5 Things I Decided to Change About My Business After Attending a Retreat
I had two goals in mind while attending a recent envisioning retreat for entrepreneurs:
- Connect with like-minded business owners
- Be more intentional, not just productive, in how I approach my business
Achieving Goal #1 wasn’t difficult. There were some terrific leaders in attendance, one of whom is an accomplished editor. She has read my blog articles and is interested in working with me on producing my book. I wouldn’t have made that connection had I not attended.
Goal #2 was tougher than I thought. By the end of the retreat I had clarity about several significant changes I’d need to make in order for me to achieve it:
1. Say “no” more often.
I place a high value on freedom. It’s one of the reasons that I left Corporate America. I wanted more choices. Choices about how I spend my time, the type of work I do, and the people with whom I work.
I’d been acting like I had no choice for a while, however, believing that:
–I just had to work on an undesirable project in order to someday maybe perform the work I really wanted to do.
–I had to work with a client that constantly re-scheduled at the last minute, was often late in paying invoices, and insisted I do follow-up work for free.
These scenarios represent a handful of situations that completely drained me, and left me with little time and energy for the work I love and the clients I enjoy.
Recognizing that I do have choices was a key takeaway for me from the retreat. The moment I stop thinking that I do, I’ve given in to a belief system that simply isn’t true.
How I will practice saying “no”:
–Be clear with others upfront about what I’m willing to commit to and put it in writing. This approach will help avoid never-ending scope creep.
–Keep things simple by staying focused on my core business. Which means I will need to stop doing things that I don’t enjoy yet might give me the chance to work on the things I do someday.
2. Get organized. Includes technology, paper, and mental clutter that are taking up valuable space in both my mind and my office.
a) Annual touch-up with a professional organizer – I hired someone last year for a temporary project and it was worth every penny. She was able to create systems for me with ease that I am able to follow (well, for the most part).
b) Hire a part-time or virtual assistant to help me with scheduling travel, generating invoices, replenishing office supplies, responding to booking requests that don’t need my input, and other administrative responsibilities.
Where it makes sense, collaborate with other like-minded professionals by providing referrals or partnering together on projects. Extending trust and developing others is required if I don’t want to or am unable to do all of the work myself.
4. Write more.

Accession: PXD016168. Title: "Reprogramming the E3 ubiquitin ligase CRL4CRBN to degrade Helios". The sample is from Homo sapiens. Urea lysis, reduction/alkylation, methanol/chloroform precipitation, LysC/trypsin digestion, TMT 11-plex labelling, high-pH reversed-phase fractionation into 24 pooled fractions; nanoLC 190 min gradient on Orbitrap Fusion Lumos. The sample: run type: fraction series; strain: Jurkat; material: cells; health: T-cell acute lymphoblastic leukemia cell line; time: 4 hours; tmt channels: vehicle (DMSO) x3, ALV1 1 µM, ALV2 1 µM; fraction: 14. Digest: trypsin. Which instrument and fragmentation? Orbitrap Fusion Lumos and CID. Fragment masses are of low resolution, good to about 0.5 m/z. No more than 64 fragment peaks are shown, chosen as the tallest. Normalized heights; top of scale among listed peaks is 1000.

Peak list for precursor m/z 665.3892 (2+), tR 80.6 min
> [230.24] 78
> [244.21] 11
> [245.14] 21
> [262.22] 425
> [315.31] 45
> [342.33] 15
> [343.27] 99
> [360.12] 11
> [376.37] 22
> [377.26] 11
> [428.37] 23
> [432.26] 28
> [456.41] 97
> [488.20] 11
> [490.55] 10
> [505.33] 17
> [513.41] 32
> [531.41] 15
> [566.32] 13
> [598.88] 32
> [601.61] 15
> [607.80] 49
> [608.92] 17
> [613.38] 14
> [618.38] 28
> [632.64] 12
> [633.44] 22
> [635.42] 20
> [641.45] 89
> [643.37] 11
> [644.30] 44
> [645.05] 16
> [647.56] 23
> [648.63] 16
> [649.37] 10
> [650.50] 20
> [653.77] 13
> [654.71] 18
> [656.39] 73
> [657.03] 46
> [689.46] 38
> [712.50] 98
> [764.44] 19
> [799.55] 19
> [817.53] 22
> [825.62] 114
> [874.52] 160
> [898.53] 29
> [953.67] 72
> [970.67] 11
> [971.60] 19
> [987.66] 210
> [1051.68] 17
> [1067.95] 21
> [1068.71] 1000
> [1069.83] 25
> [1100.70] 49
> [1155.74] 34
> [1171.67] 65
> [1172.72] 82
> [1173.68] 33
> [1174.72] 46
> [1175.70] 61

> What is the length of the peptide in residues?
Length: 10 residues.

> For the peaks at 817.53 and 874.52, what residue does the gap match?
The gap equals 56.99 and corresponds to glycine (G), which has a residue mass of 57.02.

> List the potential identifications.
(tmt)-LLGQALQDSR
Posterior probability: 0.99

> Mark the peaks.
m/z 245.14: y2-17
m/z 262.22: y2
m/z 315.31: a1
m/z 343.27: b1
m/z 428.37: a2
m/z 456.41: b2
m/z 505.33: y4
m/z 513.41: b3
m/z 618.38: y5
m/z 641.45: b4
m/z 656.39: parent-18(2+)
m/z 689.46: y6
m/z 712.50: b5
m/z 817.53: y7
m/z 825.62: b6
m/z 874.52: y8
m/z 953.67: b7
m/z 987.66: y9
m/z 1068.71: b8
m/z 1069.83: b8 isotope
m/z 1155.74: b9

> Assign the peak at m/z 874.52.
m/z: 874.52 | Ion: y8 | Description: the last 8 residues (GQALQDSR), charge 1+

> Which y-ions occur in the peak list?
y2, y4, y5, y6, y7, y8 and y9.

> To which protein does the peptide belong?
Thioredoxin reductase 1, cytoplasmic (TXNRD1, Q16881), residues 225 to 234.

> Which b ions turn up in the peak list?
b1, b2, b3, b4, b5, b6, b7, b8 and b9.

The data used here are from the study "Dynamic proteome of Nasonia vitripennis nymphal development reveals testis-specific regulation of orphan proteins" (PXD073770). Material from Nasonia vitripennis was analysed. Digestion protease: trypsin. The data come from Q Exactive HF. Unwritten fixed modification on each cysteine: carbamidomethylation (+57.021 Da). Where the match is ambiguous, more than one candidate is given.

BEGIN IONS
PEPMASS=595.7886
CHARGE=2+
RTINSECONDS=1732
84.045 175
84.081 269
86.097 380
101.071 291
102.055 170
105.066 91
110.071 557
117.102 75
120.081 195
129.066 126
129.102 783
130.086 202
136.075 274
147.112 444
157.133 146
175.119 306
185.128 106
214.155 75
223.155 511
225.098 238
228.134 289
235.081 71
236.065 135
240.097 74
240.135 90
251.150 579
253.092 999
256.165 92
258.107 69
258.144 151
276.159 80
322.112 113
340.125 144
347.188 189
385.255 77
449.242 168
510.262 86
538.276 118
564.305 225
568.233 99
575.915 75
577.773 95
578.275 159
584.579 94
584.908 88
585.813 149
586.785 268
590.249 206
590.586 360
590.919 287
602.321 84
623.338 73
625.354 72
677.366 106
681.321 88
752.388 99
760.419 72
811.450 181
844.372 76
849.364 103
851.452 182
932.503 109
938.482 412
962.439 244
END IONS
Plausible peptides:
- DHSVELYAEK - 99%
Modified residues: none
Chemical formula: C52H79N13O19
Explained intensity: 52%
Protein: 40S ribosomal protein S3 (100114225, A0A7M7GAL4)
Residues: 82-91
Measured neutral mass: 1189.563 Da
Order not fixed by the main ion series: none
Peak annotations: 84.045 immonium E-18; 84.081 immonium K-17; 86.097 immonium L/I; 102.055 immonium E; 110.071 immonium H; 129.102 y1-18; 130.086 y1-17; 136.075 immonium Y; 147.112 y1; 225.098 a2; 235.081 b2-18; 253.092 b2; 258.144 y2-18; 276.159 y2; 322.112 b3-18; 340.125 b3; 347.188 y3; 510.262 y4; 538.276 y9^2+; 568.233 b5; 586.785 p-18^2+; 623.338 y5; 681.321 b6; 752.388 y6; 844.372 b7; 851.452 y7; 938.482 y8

Creativity is a muscle that needs practice. Giving myself the freedom to take a writing sabbatical is long overdue. I’m tired of putting off finishing my book until after this one more thing.
5. Limit engagements that require extensive travel (for now)
I’m a new mom, so traveling to work in Bangkok via London just isn’t for me during this season.
How I’m doing so far…
A few days after the retreat I had a chance to put my new set of choices into practice.
I wish I could tell you that I stood firm, that I did exactly what I had committed to do…I didn’t. I responded to a request that I knew in my gut I shouldn’t have and had neither the bandwidth nor the desire to do. I spent a great deal of time thinking through my approach for this client’s problem and submitted a thorough proposal.
The client later informed me that the project would be on hold indefinitely for budgetary reasons, but that they appreciated my insight.
I’m sure they did.
However, another opportunity soon surfaced and I was determined to handle it differently. A client that I really like asked me to facilitate an executive communication session. I didn’t have the available dates they needed, so I reached out to a handful of trusted experts that I’ve worked with many times before collaboratively, yet had never sent in my stead. This time, I selected one of them to deliver on my behalf.
Not only was the work successful, but my colleague has been invited back to deliver work for the client again. This approach is beneficial for everyone and allowed me to be in two places at once.
I’ve turned down a fair number of engagements that don’t fit my business model since the retreat. I still find it hard to say “no” sometimes. But I’m also finding that I’m having more opportunities to say “yes” to the work I really want to do, because I now have the margin to do it.
Question: Are there changes you’ve wanted to make in your professional life that you haven’t? What’s been holding you back?